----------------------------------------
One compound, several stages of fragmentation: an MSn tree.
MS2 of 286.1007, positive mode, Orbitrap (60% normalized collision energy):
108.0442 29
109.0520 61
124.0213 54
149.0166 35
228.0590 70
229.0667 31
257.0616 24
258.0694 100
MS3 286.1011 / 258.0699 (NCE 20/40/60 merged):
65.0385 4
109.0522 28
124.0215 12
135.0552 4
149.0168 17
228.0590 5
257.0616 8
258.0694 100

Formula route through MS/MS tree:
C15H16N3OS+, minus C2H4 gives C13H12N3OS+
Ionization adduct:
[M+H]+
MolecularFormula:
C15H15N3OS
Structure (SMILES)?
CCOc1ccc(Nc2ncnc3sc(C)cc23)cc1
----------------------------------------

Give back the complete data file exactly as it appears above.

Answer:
One compound, several stages of fragmentation: an MSn tree.
MS2 of 286.1007, positive mode, Orbitrap (60% normalized collision energy):
108.0442 29
109.0520 61
124.0213 54
149.0166 35
228.0590 70
229.0667 31
257.0616 24
258.0694 100
MS3 286.1011 / 258.0699 (NCE 20/40/60 merged):
65.0385 4
109.0522 28
124.0215 12
135.0552 4
149.0168 17
228.0590 5
257.0616 8
258.0694 100

Formula route through MS/MS tree:
C15H16N3OS+, minus C2H4 gives C13H12N3OS+
Ionization adduct:
[M+H]+
MolecularFormula:
C15H15N3OS
Structure (SMILES)?
CCOc1ccc(Nc2ncnc3sc(C)cc23)cc1